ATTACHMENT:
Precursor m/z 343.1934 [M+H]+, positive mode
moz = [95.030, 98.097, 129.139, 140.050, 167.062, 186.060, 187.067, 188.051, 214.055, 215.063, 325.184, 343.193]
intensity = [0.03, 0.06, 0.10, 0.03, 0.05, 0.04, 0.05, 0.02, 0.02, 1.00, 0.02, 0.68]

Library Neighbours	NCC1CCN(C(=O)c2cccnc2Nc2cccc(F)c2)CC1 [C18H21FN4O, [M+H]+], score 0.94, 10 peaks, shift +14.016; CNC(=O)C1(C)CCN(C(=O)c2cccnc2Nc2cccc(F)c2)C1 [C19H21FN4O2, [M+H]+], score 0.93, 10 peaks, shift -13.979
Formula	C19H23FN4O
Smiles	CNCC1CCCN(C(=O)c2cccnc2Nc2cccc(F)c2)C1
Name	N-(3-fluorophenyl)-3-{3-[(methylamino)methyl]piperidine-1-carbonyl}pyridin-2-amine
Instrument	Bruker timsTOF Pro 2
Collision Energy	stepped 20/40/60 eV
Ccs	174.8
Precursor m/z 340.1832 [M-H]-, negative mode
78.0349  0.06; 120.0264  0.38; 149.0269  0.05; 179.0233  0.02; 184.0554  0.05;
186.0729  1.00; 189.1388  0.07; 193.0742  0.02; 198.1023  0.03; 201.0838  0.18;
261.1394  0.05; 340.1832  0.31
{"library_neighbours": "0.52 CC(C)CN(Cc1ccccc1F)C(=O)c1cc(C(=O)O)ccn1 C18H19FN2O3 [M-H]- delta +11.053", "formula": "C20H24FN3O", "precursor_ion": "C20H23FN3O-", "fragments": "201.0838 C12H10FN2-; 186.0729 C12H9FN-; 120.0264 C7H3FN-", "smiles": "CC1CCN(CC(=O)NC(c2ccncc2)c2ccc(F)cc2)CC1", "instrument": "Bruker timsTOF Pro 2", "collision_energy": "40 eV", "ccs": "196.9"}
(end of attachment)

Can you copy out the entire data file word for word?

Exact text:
Precursor m/z 343.1934 [M+H]+, positive mode
moz = [95.030, 98.097, 129.139, 140.050, 167.062, 186.060, 187.067, 188.051, 214.055, 215.063, 325.184, 343.193]
intensity = [0.03, 0.06, 0.10, 0.03, 0.05, 0.04, 0.05, 0.02, 0.02, 1.00, 0.02, 0.68]

Library Neighbours	NCC1CCN(C(=O)c2cccnc2Nc2cccc(F)c2)CC1 [C18H21FN4O, [M+H]+], score 0.94, 10 peaks, shift +14.016; CNC(=O)C1(C)CCN(C(=O)c2cccnc2Nc2cccc(F)c2)C1 [C19H21FN4O2, [M+H]+], score 0.93, 10 peaks, shift -13.979
Formula	C19H23FN4O
Smiles	CNCC1CCCN(C(=O)c2cccnc2Nc2cccc(F)c2)C1
Name	N-(3-fluorophenyl)-3-{3-[(methylamino)methyl]piperidine-1-carbonyl}pyridin-2-amine
Instrument	Bruker timsTOF Pro 2
Collision Energy	stepped 20/40/60 eV
Ccs	174.8
Precursor m/z 340.1832 [M-H]-, negative mode
78.0349  0.06; 120.0264  0.38; 149.0269  0.05; 179.0233  0.02; 184.0554  0.05;
186.0729  1.00; 189.1388  0.07; 193.0742  0.02; 198.1023  0.03; 201.0838  0.18;
261.1394  0.05; 340.1832  0.31
{"library_neighbours": "0.52 CC(C)CN(Cc1ccccc1F)C(=O)c1cc(C(=O)O)ccn1 C18H19FN2O3 [M-H]- delta +11.053", "formula": "C20H24FN3O", "precursor_ion": "C20H23FN3O-", "fragments": "201.0838 C12H10FN2-; 186.0729 C12H9FN-; 120.0264 C7H3FN-", "smiles": "CC1CCN(CC(=O)NC(c2ccncc2)c2ccc(F)cc2)CC1", "instrument": "Bruker timsTOF Pro 2", "collision_energy": "40 eV", "ccs": "196.9"}